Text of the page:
Kitty Genovese: The Murder, the Bystanders, the Crime That Changed America

Norton. Mar. 2014. 288p. photos. notes. bibliog. index. ISBN 9780393239287. $25.95; ebk. ISBN 9780393242911. CRIME
Most people would cite the story of Kitty Genovese (a young woman who was fatally stabbed in 1964 in Kew Gardens, NY) as the most infamous example of the bystander effect, or the psychological phenomenon that explains that individuals are less likely to offer help to those in need when they perceive others to be present. However, on the 50th anniversary of the murder, Cook (Titanic Thompson; Tommy's Honor) reconsiders the case, concluding that erroneous reporting by the New York Times led to the accepted belief that 38 of Genovese's neighbors heard her cries and refused to respond, when in fact the truth was much more complex. The author successfully infuses new life into a case that many know primarily as a brief chapter from introductory psychology textbooks, fleshing out Genovese and relying upon historical details and heavy use of dialog to add further color. Though this is a well-researched account of a crime, more important, it's a nuanced examination of the cultural significance of Genovese's slaying and its legacy.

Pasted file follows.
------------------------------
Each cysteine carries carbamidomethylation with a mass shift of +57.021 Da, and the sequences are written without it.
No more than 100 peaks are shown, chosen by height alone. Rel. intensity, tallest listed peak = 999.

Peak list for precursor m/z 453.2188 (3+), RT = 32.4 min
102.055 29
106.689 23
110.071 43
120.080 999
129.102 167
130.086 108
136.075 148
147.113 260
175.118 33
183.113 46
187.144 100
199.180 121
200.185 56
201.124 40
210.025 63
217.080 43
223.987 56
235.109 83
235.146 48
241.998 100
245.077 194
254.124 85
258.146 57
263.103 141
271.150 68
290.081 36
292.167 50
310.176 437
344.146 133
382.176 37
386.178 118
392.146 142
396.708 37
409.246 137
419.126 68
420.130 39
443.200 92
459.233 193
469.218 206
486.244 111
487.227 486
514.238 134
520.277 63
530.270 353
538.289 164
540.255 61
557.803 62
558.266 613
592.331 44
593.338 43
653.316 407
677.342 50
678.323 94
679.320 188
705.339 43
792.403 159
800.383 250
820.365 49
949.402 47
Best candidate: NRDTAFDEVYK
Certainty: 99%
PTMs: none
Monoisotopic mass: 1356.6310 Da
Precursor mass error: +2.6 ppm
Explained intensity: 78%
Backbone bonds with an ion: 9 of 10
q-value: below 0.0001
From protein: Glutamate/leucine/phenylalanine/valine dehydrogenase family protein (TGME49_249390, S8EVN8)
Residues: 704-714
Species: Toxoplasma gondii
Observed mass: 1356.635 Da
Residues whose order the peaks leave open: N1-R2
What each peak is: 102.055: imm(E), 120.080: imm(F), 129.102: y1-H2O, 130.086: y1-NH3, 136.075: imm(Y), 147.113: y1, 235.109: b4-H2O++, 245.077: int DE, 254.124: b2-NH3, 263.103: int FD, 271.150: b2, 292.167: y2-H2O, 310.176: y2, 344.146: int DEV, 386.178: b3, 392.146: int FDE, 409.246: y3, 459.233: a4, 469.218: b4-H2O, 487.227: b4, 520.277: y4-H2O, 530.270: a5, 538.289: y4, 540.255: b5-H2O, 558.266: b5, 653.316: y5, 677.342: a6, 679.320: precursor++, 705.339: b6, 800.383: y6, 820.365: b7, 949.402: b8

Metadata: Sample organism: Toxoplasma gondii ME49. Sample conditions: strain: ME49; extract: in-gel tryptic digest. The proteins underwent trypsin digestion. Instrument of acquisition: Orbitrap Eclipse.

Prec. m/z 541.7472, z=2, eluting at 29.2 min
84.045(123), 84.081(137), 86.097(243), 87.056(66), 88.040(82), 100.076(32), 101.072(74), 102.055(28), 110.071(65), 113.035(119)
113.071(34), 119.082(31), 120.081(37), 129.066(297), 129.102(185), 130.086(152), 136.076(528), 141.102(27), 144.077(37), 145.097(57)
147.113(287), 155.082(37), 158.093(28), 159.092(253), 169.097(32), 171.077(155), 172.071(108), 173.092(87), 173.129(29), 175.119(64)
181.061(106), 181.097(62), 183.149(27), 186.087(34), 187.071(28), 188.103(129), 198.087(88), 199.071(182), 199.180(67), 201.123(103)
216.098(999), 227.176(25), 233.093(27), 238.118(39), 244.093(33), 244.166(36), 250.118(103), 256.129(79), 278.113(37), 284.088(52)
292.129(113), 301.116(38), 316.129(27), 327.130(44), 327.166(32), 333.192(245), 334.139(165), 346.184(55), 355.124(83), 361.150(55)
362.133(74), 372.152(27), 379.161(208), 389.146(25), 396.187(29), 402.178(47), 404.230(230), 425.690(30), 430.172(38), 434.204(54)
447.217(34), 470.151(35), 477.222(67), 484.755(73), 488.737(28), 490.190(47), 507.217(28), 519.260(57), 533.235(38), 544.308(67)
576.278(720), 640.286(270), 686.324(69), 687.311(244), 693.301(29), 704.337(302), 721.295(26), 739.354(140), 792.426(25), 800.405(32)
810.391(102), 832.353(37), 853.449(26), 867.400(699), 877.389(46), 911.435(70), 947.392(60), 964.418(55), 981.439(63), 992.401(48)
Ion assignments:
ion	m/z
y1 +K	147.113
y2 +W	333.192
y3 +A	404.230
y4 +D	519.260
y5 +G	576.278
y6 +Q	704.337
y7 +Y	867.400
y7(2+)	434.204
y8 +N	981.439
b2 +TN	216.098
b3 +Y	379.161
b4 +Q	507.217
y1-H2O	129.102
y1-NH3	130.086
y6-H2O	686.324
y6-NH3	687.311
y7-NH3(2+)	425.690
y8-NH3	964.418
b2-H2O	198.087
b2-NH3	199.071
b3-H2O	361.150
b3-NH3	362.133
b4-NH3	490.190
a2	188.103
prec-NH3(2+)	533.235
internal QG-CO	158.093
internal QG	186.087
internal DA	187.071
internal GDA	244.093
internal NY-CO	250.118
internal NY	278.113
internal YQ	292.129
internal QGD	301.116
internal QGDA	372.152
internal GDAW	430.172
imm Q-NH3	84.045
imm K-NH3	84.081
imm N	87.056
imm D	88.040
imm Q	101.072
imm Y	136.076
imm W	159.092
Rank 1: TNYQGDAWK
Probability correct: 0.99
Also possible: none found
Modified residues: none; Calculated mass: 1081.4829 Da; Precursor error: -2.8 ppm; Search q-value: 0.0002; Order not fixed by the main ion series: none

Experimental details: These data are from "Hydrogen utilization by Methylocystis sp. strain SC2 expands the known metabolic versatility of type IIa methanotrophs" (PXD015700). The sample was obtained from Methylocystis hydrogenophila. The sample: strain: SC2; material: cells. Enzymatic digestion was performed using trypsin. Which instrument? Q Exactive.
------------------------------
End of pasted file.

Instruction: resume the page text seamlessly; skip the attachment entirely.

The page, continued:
VERDICT True crime aficionados, sociology and psychology students, and anyone with an interest in untold stories will enjoy Cook's thought-provoking revelations.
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